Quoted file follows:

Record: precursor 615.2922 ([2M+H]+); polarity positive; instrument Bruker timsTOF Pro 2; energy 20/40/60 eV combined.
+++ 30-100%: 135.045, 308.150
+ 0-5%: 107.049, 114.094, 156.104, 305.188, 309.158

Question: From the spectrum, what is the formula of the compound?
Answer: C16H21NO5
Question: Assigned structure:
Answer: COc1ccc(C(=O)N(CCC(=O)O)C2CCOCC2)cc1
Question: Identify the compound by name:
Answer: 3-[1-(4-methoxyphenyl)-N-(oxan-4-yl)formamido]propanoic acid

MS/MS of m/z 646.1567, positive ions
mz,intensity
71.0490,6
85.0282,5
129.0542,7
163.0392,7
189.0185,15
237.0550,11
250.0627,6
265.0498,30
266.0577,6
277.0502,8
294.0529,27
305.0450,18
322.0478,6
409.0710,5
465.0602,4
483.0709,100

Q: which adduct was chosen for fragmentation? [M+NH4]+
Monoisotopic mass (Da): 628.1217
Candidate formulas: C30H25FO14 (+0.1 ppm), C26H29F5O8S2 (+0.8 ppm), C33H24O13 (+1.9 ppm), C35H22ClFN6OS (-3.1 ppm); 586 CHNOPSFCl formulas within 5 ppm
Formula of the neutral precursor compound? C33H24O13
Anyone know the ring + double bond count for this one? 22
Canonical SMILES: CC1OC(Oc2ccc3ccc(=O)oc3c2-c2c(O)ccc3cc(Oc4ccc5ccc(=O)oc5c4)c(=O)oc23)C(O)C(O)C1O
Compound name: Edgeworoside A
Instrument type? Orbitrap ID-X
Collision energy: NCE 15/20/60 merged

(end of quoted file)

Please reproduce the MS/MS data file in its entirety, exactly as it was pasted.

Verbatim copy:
Record: precursor 615.2922 ([2M+H]+); polarity positive; instrument Bruker timsTOF Pro 2; energy 20/40/60 eV combined.
+++ 30-100%: 135.045, 308.150
+ 0-5%: 107.049, 114.094, 156.104, 305.188, 309.158

Question: From the spectrum, what is the formula of the compound?
Answer: C16H21NO5
Question: Assigned structure:
Answer: COc1ccc(C(=O)N(CCC(=O)O)C2CCOCC2)cc1
Question: Identify the compound by name:
Answer: 3-[1-(4-methoxyphenyl)-N-(oxan-4-yl)formamido]propanoic acid

MS/MS of m/z 646.1567, positive ions
mz,intensity
71.0490,6
85.0282,5
129.0542,7
163.0392,7
189.0185,15
237.0550,11
250.0627,6
265.0498,30
266.0577,6
277.0502,8
294.0529,27
305.0450,18
322.0478,6
409.0710,5
465.0602,4
483.0709,100

Q: which adduct was chosen for fragmentation? [M+NH4]+
Monoisotopic mass (Da): 628.1217
Candidate formulas: C30H25FO14 (+0.1 ppm), C26H29F5O8S2 (+0.8 ppm), C33H24O13 (+1.9 ppm), C35H22ClFN6OS (-3.1 ppm); 586 CHNOPSFCl formulas within 5 ppm
Formula of the neutral precursor compound? C33H24O13
Anyone know the ring + double bond count for this one? 22
Canonical SMILES: CC1OC(Oc2ccc3ccc(=O)oc3c2-c2c(O)ccc3cc(Oc4ccc5ccc(=O)oc5c4)c(=O)oc23)C(O)C(O)C1O
Compound name: Edgeworoside A
Instrument type? Orbitrap ID-X
Collision energy: NCE 15/20/60 merged